Thanks for my new blog post Gary. Haha :)

-drew
   

Thursday, March 5, 2015

Sensors and Beacons and APs, oh my!


Today at the 2015 Aruba Atmosphere conference in Las Vegas, one of the things that got the most attention from the online audience was the inclusion of a sensor product that is supposed to be out in the second half of 2015. Few things got the amount of ooh's and ahhh's, at least for those of us unfortunate enough to not be in the audience at the Cosmo.

From the first post showing off the screen shot, a grainy picture taken from a cell phone camera of the stage, I was immediately impressed. If you rewind your twitter feeds a few months, I mentioned a post about a product called Axon by Spirent. This repackaging of the Epitiro product from a wonderful group of people in the UK, has tried its way to break into the "see your network from the end users perspective" market. Along with 7 Signal, these products have been preaching the message of being a better way to monitor your wireless infrastructure.

Granted, I don't know any details about the product other than what has been published on line,
-it's by Aruba
-it screws into a wall-plate
-it monitors your network
-it feeds data to a central system
however I am just as excited as can be. I don't think it will be long before other vendors follow suit and gut a small AP to make it do the same thing. Once the central software and monitoring engine are produced, it shouldn't be long before this is a standard. Shouldn't being the operative word here.

That being said, Aruba gets the golf clap on this one. Again, not knowing anything about the product, my imagination is surely running wild. The unique features that make Epitiro awesome may belong to them, but there is always room from reimagining the way to define and measure a user experience.

With all of the other fantastic demos today at #ATM15, I was glued to my newsfeed on TweetDeck for a solid hour. What wonderful things Aruba is doing; from checking students in upon arrival, to routing you to your seats at games and gates at airports, the powerful inclusion of beacons was only trumped by the seamless way the management was integrated into the product family.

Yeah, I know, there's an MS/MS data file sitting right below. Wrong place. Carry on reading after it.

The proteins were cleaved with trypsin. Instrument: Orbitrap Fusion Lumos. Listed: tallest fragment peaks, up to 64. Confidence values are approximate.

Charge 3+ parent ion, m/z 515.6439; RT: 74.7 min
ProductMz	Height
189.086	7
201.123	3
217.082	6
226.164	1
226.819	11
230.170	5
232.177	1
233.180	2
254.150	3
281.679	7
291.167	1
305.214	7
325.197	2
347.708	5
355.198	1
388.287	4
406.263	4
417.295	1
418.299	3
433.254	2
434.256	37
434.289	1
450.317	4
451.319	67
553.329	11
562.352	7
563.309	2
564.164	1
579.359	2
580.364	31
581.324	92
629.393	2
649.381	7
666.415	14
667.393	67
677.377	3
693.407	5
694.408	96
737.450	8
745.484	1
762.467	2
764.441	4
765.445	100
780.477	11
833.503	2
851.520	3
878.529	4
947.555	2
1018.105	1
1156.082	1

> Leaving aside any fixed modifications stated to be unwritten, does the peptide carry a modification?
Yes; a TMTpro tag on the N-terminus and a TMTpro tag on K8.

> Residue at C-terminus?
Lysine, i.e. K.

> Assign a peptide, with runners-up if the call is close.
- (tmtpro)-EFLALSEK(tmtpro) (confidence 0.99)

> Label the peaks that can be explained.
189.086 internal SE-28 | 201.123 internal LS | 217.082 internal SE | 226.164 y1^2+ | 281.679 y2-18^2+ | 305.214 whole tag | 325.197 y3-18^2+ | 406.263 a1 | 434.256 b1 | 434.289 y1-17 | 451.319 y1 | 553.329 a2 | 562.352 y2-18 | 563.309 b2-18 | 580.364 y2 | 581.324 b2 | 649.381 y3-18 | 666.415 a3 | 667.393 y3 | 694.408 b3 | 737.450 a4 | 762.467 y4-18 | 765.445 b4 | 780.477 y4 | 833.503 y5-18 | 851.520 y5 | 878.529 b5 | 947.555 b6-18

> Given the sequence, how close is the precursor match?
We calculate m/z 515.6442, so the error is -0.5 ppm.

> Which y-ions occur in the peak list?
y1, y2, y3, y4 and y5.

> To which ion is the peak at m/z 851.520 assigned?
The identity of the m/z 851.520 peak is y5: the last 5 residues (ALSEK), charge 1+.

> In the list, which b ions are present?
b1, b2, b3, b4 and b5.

Image source: http://meridianapps.com/


The team at Meridian seemed to have melded well post-acquistion, and it looks like it was a great match. If you haven't looked at their app maker, check it out.


The irony with this blog post is that I was offered an opportunity recently to join the Airheads forum to contribute at a higher level. Not being an Aruba reseller, integrator, or partner of any kind made me hesitate at following through with that opportunity. Here's a line from an email of mine explaining why it wasn't a good fit:
I was enthusiastic about doing this, however, not being familiar with the products and services Aruba offered would have come off as disingenuous to anyone reading what I was going to write.
Alas, 2 days later, here I am writing about the products and services after following the company more closely. Anyhow, I look forward to seeing what the future holds, and just like the rest of the industry, I really hope HP doesn't screw up the company. haha Seriously though, don't screw it up. :)